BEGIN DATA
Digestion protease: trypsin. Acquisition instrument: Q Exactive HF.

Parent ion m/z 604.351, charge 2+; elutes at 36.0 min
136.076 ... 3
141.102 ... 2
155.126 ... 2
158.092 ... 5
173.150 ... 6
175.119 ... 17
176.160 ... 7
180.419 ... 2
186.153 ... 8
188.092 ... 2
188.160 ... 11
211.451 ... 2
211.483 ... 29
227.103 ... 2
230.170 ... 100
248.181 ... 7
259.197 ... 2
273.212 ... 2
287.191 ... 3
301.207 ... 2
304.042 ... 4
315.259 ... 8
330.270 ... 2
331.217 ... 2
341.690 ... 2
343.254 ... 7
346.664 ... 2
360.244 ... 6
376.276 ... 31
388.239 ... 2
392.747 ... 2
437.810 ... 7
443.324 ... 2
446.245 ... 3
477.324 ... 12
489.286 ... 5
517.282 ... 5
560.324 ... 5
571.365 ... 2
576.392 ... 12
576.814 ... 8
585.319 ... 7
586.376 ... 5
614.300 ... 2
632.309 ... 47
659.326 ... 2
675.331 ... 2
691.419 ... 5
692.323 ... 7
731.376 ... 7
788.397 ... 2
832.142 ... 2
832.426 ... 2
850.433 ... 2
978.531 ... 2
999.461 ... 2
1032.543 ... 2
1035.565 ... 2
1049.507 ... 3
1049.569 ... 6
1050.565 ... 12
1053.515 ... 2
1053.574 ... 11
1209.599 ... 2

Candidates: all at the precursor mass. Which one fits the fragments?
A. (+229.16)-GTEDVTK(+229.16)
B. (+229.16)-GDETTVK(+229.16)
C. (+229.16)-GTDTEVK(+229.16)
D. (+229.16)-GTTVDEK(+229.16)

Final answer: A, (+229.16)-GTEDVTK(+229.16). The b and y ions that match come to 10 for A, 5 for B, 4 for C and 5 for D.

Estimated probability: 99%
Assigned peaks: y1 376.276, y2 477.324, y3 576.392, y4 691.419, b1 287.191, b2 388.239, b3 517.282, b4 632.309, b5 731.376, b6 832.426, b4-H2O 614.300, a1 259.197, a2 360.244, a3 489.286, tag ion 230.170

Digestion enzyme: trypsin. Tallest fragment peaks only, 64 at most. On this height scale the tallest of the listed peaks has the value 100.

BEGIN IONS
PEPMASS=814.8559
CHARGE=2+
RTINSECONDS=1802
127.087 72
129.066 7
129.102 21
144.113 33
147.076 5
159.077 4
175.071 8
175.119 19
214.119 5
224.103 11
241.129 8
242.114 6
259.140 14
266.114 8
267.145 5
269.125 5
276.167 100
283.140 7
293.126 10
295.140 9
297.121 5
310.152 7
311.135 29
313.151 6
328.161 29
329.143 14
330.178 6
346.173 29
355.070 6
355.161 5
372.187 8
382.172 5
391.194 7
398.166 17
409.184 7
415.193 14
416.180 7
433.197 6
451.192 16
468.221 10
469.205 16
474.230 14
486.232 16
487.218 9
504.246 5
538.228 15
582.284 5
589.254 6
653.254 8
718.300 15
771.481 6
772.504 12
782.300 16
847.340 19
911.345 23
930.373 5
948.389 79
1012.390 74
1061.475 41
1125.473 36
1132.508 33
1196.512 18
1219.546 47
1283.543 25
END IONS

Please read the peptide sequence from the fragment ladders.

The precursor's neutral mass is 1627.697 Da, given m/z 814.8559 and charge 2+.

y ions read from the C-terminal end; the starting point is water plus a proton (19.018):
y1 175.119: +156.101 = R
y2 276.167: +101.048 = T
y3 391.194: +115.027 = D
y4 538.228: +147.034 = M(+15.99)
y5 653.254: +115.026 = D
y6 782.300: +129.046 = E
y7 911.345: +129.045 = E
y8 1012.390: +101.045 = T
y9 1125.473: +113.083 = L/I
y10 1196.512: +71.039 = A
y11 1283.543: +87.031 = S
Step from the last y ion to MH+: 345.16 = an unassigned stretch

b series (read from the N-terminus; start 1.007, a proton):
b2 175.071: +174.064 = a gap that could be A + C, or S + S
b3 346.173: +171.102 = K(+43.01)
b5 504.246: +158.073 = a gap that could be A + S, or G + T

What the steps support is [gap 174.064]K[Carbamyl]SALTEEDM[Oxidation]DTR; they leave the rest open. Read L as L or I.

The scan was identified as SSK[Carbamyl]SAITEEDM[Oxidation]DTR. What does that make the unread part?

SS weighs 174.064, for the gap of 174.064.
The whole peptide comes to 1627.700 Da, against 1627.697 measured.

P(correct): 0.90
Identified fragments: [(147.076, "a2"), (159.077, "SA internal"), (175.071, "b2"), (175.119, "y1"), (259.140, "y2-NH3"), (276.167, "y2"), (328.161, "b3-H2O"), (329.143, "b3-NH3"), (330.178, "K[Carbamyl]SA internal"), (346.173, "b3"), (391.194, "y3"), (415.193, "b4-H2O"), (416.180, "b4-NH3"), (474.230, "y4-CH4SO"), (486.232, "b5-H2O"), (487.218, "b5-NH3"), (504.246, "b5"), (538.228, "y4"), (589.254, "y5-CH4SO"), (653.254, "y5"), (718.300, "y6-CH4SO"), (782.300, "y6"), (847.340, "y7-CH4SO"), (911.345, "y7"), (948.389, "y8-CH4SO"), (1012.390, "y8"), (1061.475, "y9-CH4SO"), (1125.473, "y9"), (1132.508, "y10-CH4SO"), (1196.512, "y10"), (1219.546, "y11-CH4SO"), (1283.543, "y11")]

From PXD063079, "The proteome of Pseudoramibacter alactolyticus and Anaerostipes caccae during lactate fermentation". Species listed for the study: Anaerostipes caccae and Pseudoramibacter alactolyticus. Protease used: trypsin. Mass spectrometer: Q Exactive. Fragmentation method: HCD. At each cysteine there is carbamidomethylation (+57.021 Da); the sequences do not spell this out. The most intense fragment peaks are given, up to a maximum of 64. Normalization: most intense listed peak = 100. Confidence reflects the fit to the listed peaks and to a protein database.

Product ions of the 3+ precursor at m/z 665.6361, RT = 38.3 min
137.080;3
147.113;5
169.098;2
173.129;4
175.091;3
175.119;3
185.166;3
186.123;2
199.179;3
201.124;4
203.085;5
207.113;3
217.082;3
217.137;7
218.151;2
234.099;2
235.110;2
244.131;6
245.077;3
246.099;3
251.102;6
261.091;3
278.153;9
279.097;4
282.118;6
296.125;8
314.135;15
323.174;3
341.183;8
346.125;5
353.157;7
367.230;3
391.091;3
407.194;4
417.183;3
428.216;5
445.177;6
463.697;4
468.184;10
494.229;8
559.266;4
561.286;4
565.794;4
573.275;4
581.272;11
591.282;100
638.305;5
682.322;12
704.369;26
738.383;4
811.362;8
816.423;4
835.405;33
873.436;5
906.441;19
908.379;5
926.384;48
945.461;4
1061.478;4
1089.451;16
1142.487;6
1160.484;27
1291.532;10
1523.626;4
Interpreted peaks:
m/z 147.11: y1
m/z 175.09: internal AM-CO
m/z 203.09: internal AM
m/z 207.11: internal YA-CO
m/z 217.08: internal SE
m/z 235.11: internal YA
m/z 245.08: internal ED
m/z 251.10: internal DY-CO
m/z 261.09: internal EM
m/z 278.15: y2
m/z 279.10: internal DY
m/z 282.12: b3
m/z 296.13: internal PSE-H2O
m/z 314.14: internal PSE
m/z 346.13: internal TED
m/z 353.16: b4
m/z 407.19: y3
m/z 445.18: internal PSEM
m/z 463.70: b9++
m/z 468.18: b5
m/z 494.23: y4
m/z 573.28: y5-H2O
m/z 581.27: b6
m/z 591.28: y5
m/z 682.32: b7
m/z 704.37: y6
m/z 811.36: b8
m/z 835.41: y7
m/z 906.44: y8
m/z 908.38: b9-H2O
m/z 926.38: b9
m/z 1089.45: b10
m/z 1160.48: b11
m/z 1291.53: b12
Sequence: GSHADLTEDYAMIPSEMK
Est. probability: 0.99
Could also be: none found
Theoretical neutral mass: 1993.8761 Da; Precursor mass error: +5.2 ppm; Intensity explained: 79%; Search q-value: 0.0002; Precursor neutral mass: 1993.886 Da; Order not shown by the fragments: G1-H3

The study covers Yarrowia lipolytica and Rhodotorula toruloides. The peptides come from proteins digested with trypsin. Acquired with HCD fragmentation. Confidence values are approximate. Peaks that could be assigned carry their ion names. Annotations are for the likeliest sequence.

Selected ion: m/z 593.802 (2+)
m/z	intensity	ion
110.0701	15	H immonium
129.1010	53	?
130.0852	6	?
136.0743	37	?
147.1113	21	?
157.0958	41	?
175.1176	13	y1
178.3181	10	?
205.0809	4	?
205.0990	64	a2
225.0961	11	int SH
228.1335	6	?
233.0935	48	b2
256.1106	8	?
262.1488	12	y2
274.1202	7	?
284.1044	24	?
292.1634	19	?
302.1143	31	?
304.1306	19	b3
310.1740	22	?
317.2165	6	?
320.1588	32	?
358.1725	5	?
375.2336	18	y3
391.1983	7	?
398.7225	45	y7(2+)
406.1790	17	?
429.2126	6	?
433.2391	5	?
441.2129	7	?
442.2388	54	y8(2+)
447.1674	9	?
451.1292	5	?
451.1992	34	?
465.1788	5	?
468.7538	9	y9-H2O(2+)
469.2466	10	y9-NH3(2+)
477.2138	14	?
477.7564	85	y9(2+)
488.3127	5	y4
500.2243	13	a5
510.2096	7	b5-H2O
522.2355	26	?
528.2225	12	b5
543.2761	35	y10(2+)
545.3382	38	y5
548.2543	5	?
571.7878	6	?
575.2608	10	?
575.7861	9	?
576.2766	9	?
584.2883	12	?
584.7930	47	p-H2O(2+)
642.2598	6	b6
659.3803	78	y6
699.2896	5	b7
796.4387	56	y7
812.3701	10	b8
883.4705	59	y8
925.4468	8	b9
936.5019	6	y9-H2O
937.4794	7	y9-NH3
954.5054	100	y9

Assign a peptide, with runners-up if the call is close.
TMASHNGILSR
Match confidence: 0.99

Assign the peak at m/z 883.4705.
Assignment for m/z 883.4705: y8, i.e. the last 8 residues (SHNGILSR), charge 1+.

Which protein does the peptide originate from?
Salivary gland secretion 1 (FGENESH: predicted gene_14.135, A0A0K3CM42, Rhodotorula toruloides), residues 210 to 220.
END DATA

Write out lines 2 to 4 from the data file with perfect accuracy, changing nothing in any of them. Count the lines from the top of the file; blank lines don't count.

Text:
Parent ion m/z 604.351, charge 2+; elutes at 36.0 min
136.076 ... 3
141.102 ... 2